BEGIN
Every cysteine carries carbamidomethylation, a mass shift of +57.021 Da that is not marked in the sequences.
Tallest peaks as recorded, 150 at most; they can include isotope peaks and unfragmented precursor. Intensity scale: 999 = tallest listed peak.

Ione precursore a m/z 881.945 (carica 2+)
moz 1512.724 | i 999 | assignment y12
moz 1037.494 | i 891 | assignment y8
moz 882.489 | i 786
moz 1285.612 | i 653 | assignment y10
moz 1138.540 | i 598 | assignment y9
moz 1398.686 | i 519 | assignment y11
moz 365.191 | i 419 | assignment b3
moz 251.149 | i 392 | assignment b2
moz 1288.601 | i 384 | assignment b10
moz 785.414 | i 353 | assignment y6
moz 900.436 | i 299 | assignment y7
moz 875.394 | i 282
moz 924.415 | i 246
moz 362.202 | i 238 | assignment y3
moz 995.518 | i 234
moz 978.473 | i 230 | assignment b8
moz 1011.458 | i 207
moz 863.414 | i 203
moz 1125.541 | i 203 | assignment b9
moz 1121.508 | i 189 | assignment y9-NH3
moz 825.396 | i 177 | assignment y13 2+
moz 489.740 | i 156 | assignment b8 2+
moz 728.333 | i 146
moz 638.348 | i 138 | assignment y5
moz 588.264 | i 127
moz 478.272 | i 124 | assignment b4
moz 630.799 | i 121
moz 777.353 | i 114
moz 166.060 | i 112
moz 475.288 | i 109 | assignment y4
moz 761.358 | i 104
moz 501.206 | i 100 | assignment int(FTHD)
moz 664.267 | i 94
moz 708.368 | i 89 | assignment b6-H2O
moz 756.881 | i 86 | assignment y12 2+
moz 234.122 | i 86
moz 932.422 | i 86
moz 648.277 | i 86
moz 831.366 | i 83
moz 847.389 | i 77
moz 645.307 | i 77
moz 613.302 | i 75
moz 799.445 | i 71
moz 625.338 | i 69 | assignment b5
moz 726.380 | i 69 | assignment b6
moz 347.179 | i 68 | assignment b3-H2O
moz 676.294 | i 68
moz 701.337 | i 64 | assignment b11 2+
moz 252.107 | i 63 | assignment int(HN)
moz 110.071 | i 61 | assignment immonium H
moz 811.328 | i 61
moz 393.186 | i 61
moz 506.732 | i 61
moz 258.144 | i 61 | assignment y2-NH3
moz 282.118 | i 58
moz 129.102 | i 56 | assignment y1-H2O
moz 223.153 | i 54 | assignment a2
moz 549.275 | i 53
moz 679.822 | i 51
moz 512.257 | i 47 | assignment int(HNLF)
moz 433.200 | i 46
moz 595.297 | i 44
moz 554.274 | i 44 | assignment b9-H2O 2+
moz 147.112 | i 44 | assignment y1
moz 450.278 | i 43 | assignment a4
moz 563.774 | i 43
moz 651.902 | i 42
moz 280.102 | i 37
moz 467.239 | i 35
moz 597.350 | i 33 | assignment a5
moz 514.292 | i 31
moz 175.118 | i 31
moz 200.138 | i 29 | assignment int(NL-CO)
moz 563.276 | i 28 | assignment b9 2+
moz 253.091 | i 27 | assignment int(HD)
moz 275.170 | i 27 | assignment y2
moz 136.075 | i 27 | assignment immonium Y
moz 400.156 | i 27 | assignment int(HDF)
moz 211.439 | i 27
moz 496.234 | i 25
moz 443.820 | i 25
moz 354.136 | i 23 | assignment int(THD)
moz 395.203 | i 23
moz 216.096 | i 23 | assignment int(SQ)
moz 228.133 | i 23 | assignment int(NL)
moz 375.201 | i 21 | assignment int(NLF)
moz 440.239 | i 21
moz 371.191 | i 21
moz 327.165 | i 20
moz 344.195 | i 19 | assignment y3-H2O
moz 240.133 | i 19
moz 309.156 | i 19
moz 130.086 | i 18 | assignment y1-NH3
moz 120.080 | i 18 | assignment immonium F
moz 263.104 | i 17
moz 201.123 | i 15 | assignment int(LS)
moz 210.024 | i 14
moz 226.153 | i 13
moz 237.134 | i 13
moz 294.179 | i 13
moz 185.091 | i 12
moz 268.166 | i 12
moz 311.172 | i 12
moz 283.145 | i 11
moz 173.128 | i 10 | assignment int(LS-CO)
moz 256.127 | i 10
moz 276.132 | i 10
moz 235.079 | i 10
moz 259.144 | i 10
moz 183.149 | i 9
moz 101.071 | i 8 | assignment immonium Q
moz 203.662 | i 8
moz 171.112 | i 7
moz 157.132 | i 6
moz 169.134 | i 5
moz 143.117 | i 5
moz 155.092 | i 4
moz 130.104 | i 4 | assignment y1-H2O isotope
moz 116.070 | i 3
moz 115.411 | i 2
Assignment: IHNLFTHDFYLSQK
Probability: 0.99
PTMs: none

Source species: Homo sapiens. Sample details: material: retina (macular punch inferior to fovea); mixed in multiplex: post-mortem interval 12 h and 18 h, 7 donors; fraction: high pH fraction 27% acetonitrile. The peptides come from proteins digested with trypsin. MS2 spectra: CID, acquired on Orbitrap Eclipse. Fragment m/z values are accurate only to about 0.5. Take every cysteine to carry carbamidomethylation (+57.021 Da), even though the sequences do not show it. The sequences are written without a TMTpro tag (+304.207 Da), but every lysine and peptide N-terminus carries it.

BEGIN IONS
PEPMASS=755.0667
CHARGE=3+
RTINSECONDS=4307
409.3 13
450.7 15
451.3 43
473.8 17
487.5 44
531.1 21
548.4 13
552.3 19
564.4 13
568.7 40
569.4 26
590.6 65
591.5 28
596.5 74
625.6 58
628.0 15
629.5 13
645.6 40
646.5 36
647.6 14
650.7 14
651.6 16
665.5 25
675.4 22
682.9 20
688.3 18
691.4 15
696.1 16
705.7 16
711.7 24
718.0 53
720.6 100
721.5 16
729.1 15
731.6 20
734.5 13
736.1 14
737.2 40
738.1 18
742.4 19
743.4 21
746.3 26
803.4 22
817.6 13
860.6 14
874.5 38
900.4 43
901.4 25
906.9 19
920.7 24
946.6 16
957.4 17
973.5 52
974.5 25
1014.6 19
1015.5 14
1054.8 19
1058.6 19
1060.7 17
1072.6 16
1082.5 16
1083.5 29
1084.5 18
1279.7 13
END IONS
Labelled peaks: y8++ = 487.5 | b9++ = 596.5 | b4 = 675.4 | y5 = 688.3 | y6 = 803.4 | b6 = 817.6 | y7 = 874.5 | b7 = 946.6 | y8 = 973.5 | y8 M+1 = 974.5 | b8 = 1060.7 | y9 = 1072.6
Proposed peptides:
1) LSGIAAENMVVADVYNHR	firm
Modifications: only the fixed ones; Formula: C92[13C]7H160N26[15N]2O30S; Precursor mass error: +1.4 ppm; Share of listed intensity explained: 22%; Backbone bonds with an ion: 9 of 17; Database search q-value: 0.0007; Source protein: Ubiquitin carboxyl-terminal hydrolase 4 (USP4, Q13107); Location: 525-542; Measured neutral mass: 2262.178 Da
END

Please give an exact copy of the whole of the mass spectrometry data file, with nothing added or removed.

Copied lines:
Every cysteine carries carbamidomethylation, a mass shift of +57.021 Da that is not marked in the sequences.
Tallest peaks as recorded, 150 at most; they can include isotope peaks and unfragmented precursor. Intensity scale: 999 = tallest listed peak.

Ione precursore a m/z 881.945 (carica 2+)
moz 1512.724 | i 999 | assignment y12
moz 1037.494 | i 891 | assignment y8
moz 882.489 | i 786
moz 1285.612 | i 653 | assignment y10
moz 1138.540 | i 598 | assignment y9
moz 1398.686 | i 519 | assignment y11
moz 365.191 | i 419 | assignment b3
moz 251.149 | i 392 | assignment b2
moz 1288.601 | i 384 | assignment b10
moz 785.414 | i 353 | assignment y6
moz 900.436 | i 299 | assignment y7
moz 875.394 | i 282
moz 924.415 | i 246
moz 362.202 | i 238 | assignment y3
moz 995.518 | i 234
moz 978.473 | i 230 | assignment b8
moz 1011.458 | i 207
moz 863.414 | i 203
moz 1125.541 | i 203 | assignment b9
moz 1121.508 | i 189 | assignment y9-NH3
moz 825.396 | i 177 | assignment y13 2+
moz 489.740 | i 156 | assignment b8 2+
moz 728.333 | i 146
moz 638.348 | i 138 | assignment y5
moz 588.264 | i 127
moz 478.272 | i 124 | assignment b4
moz 630.799 | i 121
moz 777.353 | i 114
moz 166.060 | i 112
moz 475.288 | i 109 | assignment y4
moz 761.358 | i 104
moz 501.206 | i 100 | assignment int(FTHD)
moz 664.267 | i 94
moz 708.368 | i 89 | assignment b6-H2O
moz 756.881 | i 86 | assignment y12 2+
moz 234.122 | i 86
moz 932.422 | i 86
moz 648.277 | i 86
moz 831.366 | i 83
moz 847.389 | i 77
moz 645.307 | i 77
moz 613.302 | i 75
moz 799.445 | i 71
moz 625.338 | i 69 | assignment b5
moz 726.380 | i 69 | assignment b6
moz 347.179 | i 68 | assignment b3-H2O
moz 676.294 | i 68
moz 701.337 | i 64 | assignment b11 2+
moz 252.107 | i 63 | assignment int(HN)
moz 110.071 | i 61 | assignment immonium H
moz 811.328 | i 61
moz 393.186 | i 61
moz 506.732 | i 61
moz 258.144 | i 61 | assignment y2-NH3
moz 282.118 | i 58
moz 129.102 | i 56 | assignment y1-H2O
moz 223.153 | i 54 | assignment a2
moz 549.275 | i 53
moz 679.822 | i 51
moz 512.257 | i 47 | assignment int(HNLF)
moz 433.200 | i 46
moz 595.297 | i 44
moz 554.274 | i 44 | assignment b9-H2O 2+
moz 147.112 | i 44 | assignment y1
moz 450.278 | i 43 | assignment a4
moz 563.774 | i 43
moz 651.902 | i 42
moz 280.102 | i 37
moz 467.239 | i 35
moz 597.350 | i 33 | assignment a5
moz 514.292 | i 31
moz 175.118 | i 31
moz 200.138 | i 29 | assignment int(NL-CO)
moz 563.276 | i 28 | assignment b9 2+
moz 253.091 | i 27 | assignment int(HD)
moz 275.170 | i 27 | assignment y2
moz 136.075 | i 27 | assignment immonium Y
moz 400.156 | i 27 | assignment int(HDF)
moz 211.439 | i 27
moz 496.234 | i 25
moz 443.820 | i 25
moz 354.136 | i 23 | assignment int(THD)
moz 395.203 | i 23
moz 216.096 | i 23 | assignment int(SQ)
moz 228.133 | i 23 | assignment int(NL)
moz 375.201 | i 21 | assignment int(NLF)
moz 440.239 | i 21
moz 371.191 | i 21
moz 327.165 | i 20
moz 344.195 | i 19 | assignment y3-H2O
moz 240.133 | i 19
moz 309.156 | i 19
moz 130.086 | i 18 | assignment y1-NH3
moz 120.080 | i 18 | assignment immonium F
moz 263.104 | i 17
moz 201.123 | i 15 | assignment int(LS)
moz 210.024 | i 14
moz 226.153 | i 13
moz 237.134 | i 13
moz 294.179 | i 13
moz 185.091 | i 12
moz 268.166 | i 12
moz 311.172 | i 12
moz 283.145 | i 11
moz 173.128 | i 10 | assignment int(LS-CO)
moz 256.127 | i 10
moz 276.132 | i 10
moz 235.079 | i 10
moz 259.144 | i 10
moz 183.149 | i 9
moz 101.071 | i 8 | assignment immonium Q
moz 203.662 | i 8
moz 171.112 | i 7
moz 157.132 | i 6
moz 169.134 | i 5
moz 143.117 | i 5
moz 155.092 | i 4
moz 130.104 | i 4 | assignment y1-H2O isotope
moz 116.070 | i 3
moz 115.411 | i 2
Assignment: IHNLFTHDFYLSQK
Probability: 0.99
PTMs: none

Source species: Homo sapiens. Sample details: material: retina (macular punch inferior to fovea); mixed in multiplex: post-mortem interval 12 h and 18 h, 7 donors; fraction: high pH fraction 27% acetonitrile. The peptides come from proteins digested with trypsin. MS2 spectra: CID, acquired on Orbitrap Eclipse. Fragment m/z values are accurate only to about 0.5. Take every cysteine to carry carbamidomethylation (+57.021 Da), even though the sequences do not show it. The sequences are written without a TMTpro tag (+304.207 Da), but every lysine and peptide N-terminus carries it.

BEGIN IONS
PEPMASS=755.0667
CHARGE=3+
RTINSECONDS=4307
409.3 13
450.7 15
451.3 43
473.8 17
487.5 44
531.1 21
548.4 13
552.3 19
564.4 13
568.7 40
569.4 26
590.6 65
591.5 28
596.5 74
625.6 58
628.0 15
629.5 13
645.6 40
646.5 36
647.6 14
650.7 14
651.6 16
665.5 25
675.4 22
682.9 20
688.3 18
691.4 15
696.1 16
705.7 16
711.7 24
718.0 53
720.6 100
721.5 16
729.1 15
731.6 20
734.5 13
736.1 14
737.2 40
738.1 18
742.4 19
743.4 21
746.3 26
803.4 22
817.6 13
860.6 14
874.5 38
900.4 43
901.4 25
906.9 19
920.7 24
946.6 16
957.4 17
973.5 52
974.5 25
1014.6 19
1015.5 14
1054.8 19
1058.6 19
1060.7 17
1072.6 16
1082.5 16
1083.5 29
1084.5 18
1279.7 13
END IONS
Labelled peaks: y8++ = 487.5 | b9++ = 596.5 | b4 = 675.4 | y5 = 688.3 | y6 = 803.4 | b6 = 817.6 | y7 = 874.5 | b7 = 946.6 | y8 = 973.5 | y8 M+1 = 974.5 | b8 = 1060.7 | y9 = 1072.6
Proposed peptides:
1) LSGIAAENMVVADVYNHR	firm
Modifications: only the fixed ones; Formula: C92[13C]7H160N26[15N]2O30S; Precursor mass error: +1.4 ppm; Share of listed intensity explained: 22%; Backbone bonds with an ion: 9 of 17; Database search q-value: 0.0007; Source protein: Ubiquitin carboxyl-terminal hydrolase 4 (USP4, Q13107); Location: 525-542; Measured neutral mass: 2262.178 Da